Wednesday, March 1, 2017

Circle the wagons, boys!

It isn't exactly "Breaking News" when I say that people get really touchy when you talk about getting into their wallets.  "It's MINE, I WORKED for it, you CAN'T have it!"  And this, IMO, is why our government today is so dysfunctional and our people are so upset.  One economic class feels they're paying for benefits that another economic class is receiving, and to be honest, it's largely true.  (Their elected political manipulators see this perpetual standoff as their job security.)

TAXES.  Just saying the word gets most people's blood pressure up.  The average middle class guy feels he's working 100 mph to pay for day care, to put braces on his kids teeth, to somehow pay another semester's tuition for his oldest to stay in college, to pay the deductibles and co-pays on his heath insurance, or if he's an "independent contractor", to pay for his family's health insurance that might cost more than his house payment, etc.  It's a struggle for sure.

Meanwhile, in his mind, another economic class gets free child care, food stamps, rent subsidies, college grants (that require no payback), free medical care (via Medicaid) and even a free cell phone, all paid for by HIM!  And then when you interject race into the equation, it really gets nasty!  To the average middle class taxpayer (statistically likely to be white) the average beneficiary of our social safety net is black or brown, and now includes immigrants, too, hence the animosity.  Facts to the contrary be damned!  He simply can't fathom his economic situation deteriorating to the point he might need some of those services himself some day.  These are benefits (he thinks) he'll never receive.

This is where he thinks his taxes are going.

At the other extreme, while he vaguely knows about the massive government subsidies going to the private sector ($37B to Big Oil, $270B to Big Pharma, $18B to Big Ag, $83B to Wall Street, etc) he can't put a face with a $$$$ to know who to direct his anger at.  (I know, I know, a preposition at the end.  Shoot me.  ;) 

This is why the idea of a tax increase to balance the budget, for example, is a non-starter.  "MORE money to give to those bums? Oh HELL no!"  

In their minds they, personally, aren't getting anything for their tax dollars (hello!...national defense, highways, etc?), with the exception of Medicare and Social Security.  Ahhh....don't you love it when a Tea Party supporter holds his sign up high that says "NO SOCIALISM IN AMERICA!!", then says, "but don't mess with my Medicare or Social Security."  *dude, those programs are the epitome of socialism!*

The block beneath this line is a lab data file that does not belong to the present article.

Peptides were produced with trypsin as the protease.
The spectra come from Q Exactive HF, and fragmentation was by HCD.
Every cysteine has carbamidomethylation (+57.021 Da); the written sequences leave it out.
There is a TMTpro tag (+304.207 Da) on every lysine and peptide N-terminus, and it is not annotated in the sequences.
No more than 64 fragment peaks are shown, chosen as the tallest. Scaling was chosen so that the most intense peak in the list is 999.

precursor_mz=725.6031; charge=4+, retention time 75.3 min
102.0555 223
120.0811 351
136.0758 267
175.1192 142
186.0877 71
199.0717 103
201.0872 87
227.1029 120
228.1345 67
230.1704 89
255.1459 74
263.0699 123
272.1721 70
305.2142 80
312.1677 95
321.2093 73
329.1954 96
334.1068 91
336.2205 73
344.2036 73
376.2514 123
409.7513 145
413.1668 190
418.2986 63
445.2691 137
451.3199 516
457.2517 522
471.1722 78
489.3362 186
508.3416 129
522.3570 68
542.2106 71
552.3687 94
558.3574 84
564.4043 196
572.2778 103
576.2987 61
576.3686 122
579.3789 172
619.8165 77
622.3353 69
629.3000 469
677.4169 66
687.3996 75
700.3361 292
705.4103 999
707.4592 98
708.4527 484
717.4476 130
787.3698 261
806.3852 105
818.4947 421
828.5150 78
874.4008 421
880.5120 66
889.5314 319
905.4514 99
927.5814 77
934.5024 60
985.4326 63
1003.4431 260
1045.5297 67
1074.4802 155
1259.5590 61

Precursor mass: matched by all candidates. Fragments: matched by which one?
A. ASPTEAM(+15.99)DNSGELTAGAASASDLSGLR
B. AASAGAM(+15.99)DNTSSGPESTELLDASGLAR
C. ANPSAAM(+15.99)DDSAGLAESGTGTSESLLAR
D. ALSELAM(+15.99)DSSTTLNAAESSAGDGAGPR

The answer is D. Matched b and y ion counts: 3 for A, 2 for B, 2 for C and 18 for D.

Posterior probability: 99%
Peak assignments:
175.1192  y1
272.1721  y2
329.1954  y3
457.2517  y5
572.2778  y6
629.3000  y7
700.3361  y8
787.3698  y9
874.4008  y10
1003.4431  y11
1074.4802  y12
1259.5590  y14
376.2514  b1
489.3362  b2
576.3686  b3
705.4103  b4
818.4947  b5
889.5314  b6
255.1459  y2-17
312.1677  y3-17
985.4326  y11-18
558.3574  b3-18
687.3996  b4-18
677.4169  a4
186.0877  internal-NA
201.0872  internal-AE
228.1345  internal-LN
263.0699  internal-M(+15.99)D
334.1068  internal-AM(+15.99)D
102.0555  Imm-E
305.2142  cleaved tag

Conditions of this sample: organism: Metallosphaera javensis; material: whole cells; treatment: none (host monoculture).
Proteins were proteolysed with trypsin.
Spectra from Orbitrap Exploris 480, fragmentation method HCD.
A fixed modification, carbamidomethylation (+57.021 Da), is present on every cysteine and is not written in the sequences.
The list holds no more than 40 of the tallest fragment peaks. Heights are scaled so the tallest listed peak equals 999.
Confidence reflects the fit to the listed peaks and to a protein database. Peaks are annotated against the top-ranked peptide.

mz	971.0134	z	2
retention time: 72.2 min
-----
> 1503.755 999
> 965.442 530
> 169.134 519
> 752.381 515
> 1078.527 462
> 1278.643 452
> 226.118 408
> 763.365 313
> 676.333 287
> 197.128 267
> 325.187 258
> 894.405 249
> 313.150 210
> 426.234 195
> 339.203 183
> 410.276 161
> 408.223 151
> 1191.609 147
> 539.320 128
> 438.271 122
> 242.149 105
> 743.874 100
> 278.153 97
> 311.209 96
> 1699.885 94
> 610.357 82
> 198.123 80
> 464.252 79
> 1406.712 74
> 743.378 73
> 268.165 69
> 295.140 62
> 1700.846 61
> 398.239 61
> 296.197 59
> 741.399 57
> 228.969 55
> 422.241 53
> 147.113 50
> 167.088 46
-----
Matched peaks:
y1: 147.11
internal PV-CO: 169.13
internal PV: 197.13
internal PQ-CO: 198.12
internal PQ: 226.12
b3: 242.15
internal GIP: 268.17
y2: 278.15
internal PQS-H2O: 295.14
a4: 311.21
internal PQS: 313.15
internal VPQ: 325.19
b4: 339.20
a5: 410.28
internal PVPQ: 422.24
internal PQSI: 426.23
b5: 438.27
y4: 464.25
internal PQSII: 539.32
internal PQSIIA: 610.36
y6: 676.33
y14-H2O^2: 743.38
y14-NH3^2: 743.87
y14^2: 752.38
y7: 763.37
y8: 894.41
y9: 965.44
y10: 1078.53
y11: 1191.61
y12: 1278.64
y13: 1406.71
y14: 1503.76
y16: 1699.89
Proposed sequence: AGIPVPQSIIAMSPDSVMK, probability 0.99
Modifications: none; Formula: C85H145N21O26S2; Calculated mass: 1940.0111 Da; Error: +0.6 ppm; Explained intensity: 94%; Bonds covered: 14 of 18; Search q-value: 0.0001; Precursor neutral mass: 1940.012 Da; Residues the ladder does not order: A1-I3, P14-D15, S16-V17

As long as people don't feel like they are themselves getting anything for their tax dollars, they're going to resist.  Call them anything you want....selfish, greedy, uncompassionate....when you get into people's wallets, the battle lines will be drawn.  Let's just hope the rest of the world stays more f__ked up than us so they'll run over here with their $$$$ and finance our debt.

Just my thoughts. 



  1. Most people don't get rich by being altruistic.

  2. There is no rule which says you can not end a sentence a preposition with. If it sounds stupid like the previous sentence it is wrong, if it does not sound stupid it is OK.

  3. Where do you get your statistics of subsidies going to the private sector? Google shows me this:

    In fiscal year 2015, the federal budget is $3.8 trillion.

    Hard to believe that almost 1/6 of the total budget goes to subsidize those four industries.

    1. It was a simple google search:

      I didn't attempt to corroborate the numbers as I was just wanting to make a point. Even if others might show numbers different by 20 or 30%, the point is taxpayers help, in various ways, to subsidize big business.

    2. I think they are very loose and misleading with their numbers, but the point is taken.

    3. Fair criticism. Like I said, our government cuts big business lots of slack. I wouldn't dare put these numbers out as literal gospel without much more vetting.

  4. I'm tired of hearing about tax cuts. I don't want or need a tax cut, but our country is in desperate need of taxes to fix our crumbling infrastructure. I just want corporations and other businesses to pay their fair share. Trickle down economics didn't work for the British Empire and it won't work for us.

    1. Sometimes raising taxes increases government revenues, sometimes they decrease revenues, much like the price of anything. Price too high revenue goes down, price to low revenues not maximized. Tax rates will always be a moving target that need to be raised or lowered (and a whole lot of other things) to maximize revenues and encouraging productive behavior, without disturbing the economy as a whole.